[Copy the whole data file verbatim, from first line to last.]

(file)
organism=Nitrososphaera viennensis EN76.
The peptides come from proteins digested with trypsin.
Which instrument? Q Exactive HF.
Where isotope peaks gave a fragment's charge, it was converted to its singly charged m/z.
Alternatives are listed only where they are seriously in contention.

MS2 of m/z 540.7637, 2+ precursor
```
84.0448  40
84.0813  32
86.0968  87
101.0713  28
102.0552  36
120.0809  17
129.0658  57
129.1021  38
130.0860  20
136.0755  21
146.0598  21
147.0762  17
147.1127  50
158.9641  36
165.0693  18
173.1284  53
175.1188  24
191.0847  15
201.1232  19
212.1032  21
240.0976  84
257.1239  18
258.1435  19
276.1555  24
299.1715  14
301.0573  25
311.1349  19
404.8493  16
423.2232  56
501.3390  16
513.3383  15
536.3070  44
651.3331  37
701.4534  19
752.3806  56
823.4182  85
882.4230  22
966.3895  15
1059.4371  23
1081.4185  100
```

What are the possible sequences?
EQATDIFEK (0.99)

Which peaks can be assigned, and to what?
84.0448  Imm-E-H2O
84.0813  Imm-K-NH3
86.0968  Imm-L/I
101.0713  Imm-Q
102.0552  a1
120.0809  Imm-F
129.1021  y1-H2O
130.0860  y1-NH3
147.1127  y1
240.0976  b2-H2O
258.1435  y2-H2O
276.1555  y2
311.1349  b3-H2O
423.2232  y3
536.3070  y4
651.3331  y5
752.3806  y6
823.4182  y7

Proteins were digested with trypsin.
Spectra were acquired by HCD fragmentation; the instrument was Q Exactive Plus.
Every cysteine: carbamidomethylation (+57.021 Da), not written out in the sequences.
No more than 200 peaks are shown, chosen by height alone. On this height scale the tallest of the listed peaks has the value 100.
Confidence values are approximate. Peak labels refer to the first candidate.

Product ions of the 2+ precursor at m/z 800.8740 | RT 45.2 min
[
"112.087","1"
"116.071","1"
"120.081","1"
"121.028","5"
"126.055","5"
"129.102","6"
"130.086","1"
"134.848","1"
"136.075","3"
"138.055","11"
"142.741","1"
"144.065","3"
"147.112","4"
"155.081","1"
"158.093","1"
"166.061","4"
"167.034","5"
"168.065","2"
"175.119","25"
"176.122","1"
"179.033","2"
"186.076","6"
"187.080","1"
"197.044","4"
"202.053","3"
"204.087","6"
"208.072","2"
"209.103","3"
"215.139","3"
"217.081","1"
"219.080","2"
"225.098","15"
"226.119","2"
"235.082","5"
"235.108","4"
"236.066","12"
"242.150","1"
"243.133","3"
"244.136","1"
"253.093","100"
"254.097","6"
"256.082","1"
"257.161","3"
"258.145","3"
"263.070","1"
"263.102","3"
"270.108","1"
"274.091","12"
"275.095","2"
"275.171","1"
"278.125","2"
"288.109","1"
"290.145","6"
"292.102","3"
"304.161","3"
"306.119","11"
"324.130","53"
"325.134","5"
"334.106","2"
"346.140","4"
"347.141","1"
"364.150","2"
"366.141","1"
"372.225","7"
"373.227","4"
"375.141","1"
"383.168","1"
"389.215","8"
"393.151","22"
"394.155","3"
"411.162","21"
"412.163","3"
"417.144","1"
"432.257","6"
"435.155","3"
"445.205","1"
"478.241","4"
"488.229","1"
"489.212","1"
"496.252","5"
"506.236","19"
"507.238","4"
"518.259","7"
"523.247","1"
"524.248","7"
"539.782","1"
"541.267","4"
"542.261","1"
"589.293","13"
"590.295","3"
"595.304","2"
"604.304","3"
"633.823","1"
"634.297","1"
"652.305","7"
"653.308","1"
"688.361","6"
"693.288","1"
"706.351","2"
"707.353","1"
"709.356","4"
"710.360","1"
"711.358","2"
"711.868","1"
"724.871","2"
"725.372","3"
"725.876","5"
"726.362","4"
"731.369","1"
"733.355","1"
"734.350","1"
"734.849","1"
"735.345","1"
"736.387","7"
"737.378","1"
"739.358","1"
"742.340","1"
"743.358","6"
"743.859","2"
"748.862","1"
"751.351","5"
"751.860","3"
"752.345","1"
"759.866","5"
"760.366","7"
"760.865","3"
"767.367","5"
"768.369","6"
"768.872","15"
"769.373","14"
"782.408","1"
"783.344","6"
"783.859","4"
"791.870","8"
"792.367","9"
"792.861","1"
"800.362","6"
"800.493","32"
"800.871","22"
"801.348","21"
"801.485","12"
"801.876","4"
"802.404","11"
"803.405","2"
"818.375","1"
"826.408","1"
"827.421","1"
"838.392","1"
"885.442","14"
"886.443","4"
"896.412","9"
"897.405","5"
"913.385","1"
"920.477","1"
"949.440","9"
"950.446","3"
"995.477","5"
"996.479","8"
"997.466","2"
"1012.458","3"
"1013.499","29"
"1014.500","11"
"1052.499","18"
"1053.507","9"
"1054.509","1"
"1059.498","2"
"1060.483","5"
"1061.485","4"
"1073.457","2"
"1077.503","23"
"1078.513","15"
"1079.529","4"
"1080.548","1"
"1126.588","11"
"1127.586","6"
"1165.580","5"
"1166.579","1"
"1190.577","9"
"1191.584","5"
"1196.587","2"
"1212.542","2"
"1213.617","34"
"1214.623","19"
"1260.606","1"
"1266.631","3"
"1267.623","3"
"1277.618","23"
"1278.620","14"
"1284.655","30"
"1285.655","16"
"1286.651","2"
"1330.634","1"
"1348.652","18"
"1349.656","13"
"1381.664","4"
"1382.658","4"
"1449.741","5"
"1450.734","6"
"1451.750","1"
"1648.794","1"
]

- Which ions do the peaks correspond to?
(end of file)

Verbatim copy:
organism=Nitrososphaera viennensis EN76.
The peptides come from proteins digested with trypsin.
Which instrument? Q Exactive HF.
Where isotope peaks gave a fragment's charge, it was converted to its singly charged m/z.
Alternatives are listed only where they are seriously in contention.

MS2 of m/z 540.7637, 2+ precursor
```
84.0448  40
84.0813  32
86.0968  87
101.0713  28
102.0552  36
120.0809  17
129.0658  57
129.1021  38
130.0860  20
136.0755  21
146.0598  21
147.0762  17
147.1127  50
158.9641  36
165.0693  18
173.1284  53
175.1188  24
191.0847  15
201.1232  19
212.1032  21
240.0976  84
257.1239  18
258.1435  19
276.1555  24
299.1715  14
301.0573  25
311.1349  19
404.8493  16
423.2232  56
501.3390  16
513.3383  15
536.3070  44
651.3331  37
701.4534  19
752.3806  56
823.4182  85
882.4230  22
966.3895  15
1059.4371  23
1081.4185  100
```

What are the possible sequences?
EQATDIFEK (0.99)

Which peaks can be assigned, and to what?
84.0448  Imm-E-H2O
84.0813  Imm-K-NH3
86.0968  Imm-L/I
101.0713  Imm-Q
102.0552  a1
120.0809  Imm-F
129.1021  y1-H2O
130.0860  y1-NH3
147.1127  y1
240.0976  b2-H2O
258.1435  y2-H2O
276.1555  y2
311.1349  b3-H2O
423.2232  y3
536.3070  y4
651.3331  y5
752.3806  y6
823.4182  y7

Proteins were digested with trypsin.
Spectra were acquired by HCD fragmentation; the instrument was Q Exactive Plus.
Every cysteine: carbamidomethylation (+57.021 Da), not written out in the sequences.
No more than 200 peaks are shown, chosen by height alone. On this height scale the tallest of the listed peaks has the value 100.
Confidence values are approximate. Peak labels refer to the first candidate.

Product ions of the 2+ precursor at m/z 800.8740 | RT 45.2 min
[
"112.087","1"
"116.071","1"
"120.081","1"
"121.028","5"
"126.055","5"
"129.102","6"
"130.086","1"
"134.848","1"
"136.075","3"
"138.055","11"
"142.741","1"
"144.065","3"
"147.112","4"
"155.081","1"
"158.093","1"
"166.061","4"
"167.034","5"
"168.065","2"
"175.119","25"
"176.122","1"
"179.033","2"
"186.076","6"
"187.080","1"
"197.044","4"
"202.053","3"
"204.087","6"
"208.072","2"
"209.103","3"
"215.139","3"
"217.081","1"
"219.080","2"
"225.098","15"
"226.119","2"
"235.082","5"
"235.108","4"
"236.066","12"
"242.150","1"
"243.133","3"
"244.136","1"
"253.093","100"
"254.097","6"
"256.082","1"
"257.161","3"
"258.145","3"
"263.070","1"
"263.102","3"
"270.108","1"
"274.091","12"
"275.095","2"
"275.171","1"
"278.125","2"
"288.109","1"
"290.145","6"
"292.102","3"
"304.161","3"
"306.119","11"
"324.130","53"
"325.134","5"
"334.106","2"
"346.140","4"
"347.141","1"
"364.150","2"
"366.141","1"
"372.225","7"
"373.227","4"
"375.141","1"
"383.168","1"
"389.215","8"
"393.151","22"
"394.155","3"
"411.162","21"
"412.163","3"
"417.144","1"
"432.257","6"
"435.155","3"
"445.205","1"
"478.241","4"
"488.229","1"
"489.212","1"
"496.252","5"
"506.236","19"
"507.238","4"
"518.259","7"
"523.247","1"
"524.248","7"
"539.782","1"
"541.267","4"
"542.261","1"
"589.293","13"
"590.295","3"
"595.304","2"
"604.304","3"
"633.823","1"
"634.297","1"
"652.305","7"
"653.308","1"
"688.361","6"
"693.288","1"
"706.351","2"
"707.353","1"
"709.356","4"
"710.360","1"
"711.358","2"
"711.868","1"
"724.871","2"
"725.372","3"
"725.876","5"
"726.362","4"
"731.369","1"
"733.355","1"
"734.350","1"
"734.849","1"
"735.345","1"
"736.387","7"
"737.378","1"
"739.358","1"
"742.340","1"
"743.358","6"
"743.859","2"
"748.862","1"
"751.351","5"
"751.860","3"
"752.345","1"
"759.866","5"
"760.366","7"
"760.865","3"
"767.367","5"
"768.369","6"
"768.872","15"
"769.373","14"
"782.408","1"
"783.344","6"
"783.859","4"
"791.870","8"
"792.367","9"
"792.861","1"
"800.362","6"
"800.493","32"
"800.871","22"
"801.348","21"
"801.485","12"
"801.876","4"
"802.404","11"
"803.405","2"
"818.375","1"
"826.408","1"
"827.421","1"
"838.392","1"
"885.442","14"
"886.443","4"
"896.412","9"
"897.405","5"
"913.385","1"
"920.477","1"
"949.440","9"
"950.446","3"
"995.477","5"
"996.479","8"
"997.466","2"
"1012.458","3"
"1013.499","29"
"1014.500","11"
"1052.499","18"
"1053.507","9"
"1054.509","1"
"1059.498","2"
"1060.483","5"
"1061.485","4"
"1073.457","2"
"1077.503","23"
"1078.513","15"
"1079.529","4"
"1080.548","1"
"1126.588","11"
"1127.586","6"
"1165.580","5"
"1166.579","1"
"1190.577","9"
"1191.584","5"
"1196.587","2"
"1212.542","2"
"1213.617","34"
"1214.623","19"
"1260.606","1"
"1266.631","3"
"1267.623","3"
"1277.618","23"
"1278.620","14"
"1284.655","30"
"1285.655","16"
"1286.651","2"
"1330.634","1"
"1348.652","18"
"1349.656","13"
"1381.664","4"
"1382.658","4"
"1449.741","5"
"1450.734","6"
"1451.750","1"
"1648.794","1"
]

- Which ions do the peaks correspond to?